Thursday, October 22, 2009

This was bound to happen...

According to accounts from an NYC industry summit that took place Wednesday, October 21st, Hulu plans to begin to charge users for their services starting in 2010. Umm...

That's less than two months away. You're trying to tell me that a service that started off as free hasn't found a way to utilize their growing (nay, rapidly surmounting) amount of time and space devoted to advertising to their advantage is now planning on charging, likely in a subscription-based model?

Most newspapers haven't even dared to make this leap, and while to most people access to news information is more valuable than access to entertainment*, I'm surprised, yet not too surprised, that Hulu has come to this decision. I wouldn't mind paying a small fee to watch a few TV shows -- I do have a Netflix subscription. But since I can probably find these shows elsewhere online and I need that extra money to pay for, you know, my Internet connection in the first place, odds are you will find me opting out of Hulu as a viewing platform if I am made to pay for it.

Now that I think about it, I'm actually surprised that Netflix hasn't started charging users more for the "View Instantly" feature since it allows a user access to movies and TV shows (admittedly, a lot fewer than their entire stock of available titles) at virtually any time. I wonder if there will be different tiers of subscription for Hulu, and if so I hope that some content will still be free for those of us who chose not to pay. They can't completely eliminate a huge pool of users like that just because they don't want/can't afford to pay for their services, can they? Maybe it's a risk they are willing to take.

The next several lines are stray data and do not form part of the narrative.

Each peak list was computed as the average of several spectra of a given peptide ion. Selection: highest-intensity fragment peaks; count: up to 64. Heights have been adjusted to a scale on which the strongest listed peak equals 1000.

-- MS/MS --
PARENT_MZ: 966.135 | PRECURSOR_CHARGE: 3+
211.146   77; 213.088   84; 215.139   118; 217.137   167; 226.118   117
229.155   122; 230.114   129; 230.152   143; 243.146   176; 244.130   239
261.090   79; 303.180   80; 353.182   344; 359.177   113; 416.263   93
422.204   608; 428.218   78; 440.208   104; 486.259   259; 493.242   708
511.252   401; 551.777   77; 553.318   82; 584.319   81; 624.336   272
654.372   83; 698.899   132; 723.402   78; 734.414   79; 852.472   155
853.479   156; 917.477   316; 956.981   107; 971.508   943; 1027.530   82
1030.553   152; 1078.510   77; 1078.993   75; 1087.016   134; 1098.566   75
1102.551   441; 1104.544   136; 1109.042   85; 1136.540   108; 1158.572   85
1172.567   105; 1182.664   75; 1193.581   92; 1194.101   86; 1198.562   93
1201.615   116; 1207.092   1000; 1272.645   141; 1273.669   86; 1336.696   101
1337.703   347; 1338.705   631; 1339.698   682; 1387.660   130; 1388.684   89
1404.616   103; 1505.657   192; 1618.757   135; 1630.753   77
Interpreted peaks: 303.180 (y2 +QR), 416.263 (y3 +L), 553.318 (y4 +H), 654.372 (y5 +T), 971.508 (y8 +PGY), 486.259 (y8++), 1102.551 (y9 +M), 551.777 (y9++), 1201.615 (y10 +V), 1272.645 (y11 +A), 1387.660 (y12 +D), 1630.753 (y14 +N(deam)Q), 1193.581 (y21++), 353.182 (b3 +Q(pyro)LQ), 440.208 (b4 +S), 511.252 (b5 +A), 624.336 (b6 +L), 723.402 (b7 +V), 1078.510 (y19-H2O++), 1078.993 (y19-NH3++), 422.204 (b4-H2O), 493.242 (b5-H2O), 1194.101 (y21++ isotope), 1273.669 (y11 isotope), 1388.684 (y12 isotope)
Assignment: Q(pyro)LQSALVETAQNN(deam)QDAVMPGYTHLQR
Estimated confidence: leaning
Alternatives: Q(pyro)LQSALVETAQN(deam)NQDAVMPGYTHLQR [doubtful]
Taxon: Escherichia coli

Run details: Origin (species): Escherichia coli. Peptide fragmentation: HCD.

*I realize in making this statement I'm being very optimistic about the type of information the average individual consumes. This statement is easily altered due to the age and education of the user.


BuckBonz said...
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BuckBonz said...

KJ, did you read the actual article from Broadcasting and Cable? In my opinion, EW's synopsis of it is misleading.

Charging for a premium service that includes "specially-created content and TV previews" [the example they use are "American Idol audition previews" which would seemingly cater to rabid fans looking for inside info 12 hours before the general public gets it] is the inevitable next step for Hulu and doesn't surprise me at all. But this doesn't apply to watching last week's episode of 30 Rock/etc. As Carey himself puts it: "throwing up a pay-wall around all content is not the answer".

What was discussed at the summit was very speculative. The only thing we can really take away from it is that Hulu is preparing to take the next step in developing their business model by coming out with some fee-based feature or expanded service that will generate a more significant revenue stream than banner advertising, which could be as insignificant (to us current users) as creating an iTunes Store-esq "Mobile Hulu" service.

I wouldn't fret about losing our current level of highly accessible Hulu content.

Katharine Relth said...

Thanks for filling me in where I was obviously negligent, Perkins! I'll have to edit this post to include that information.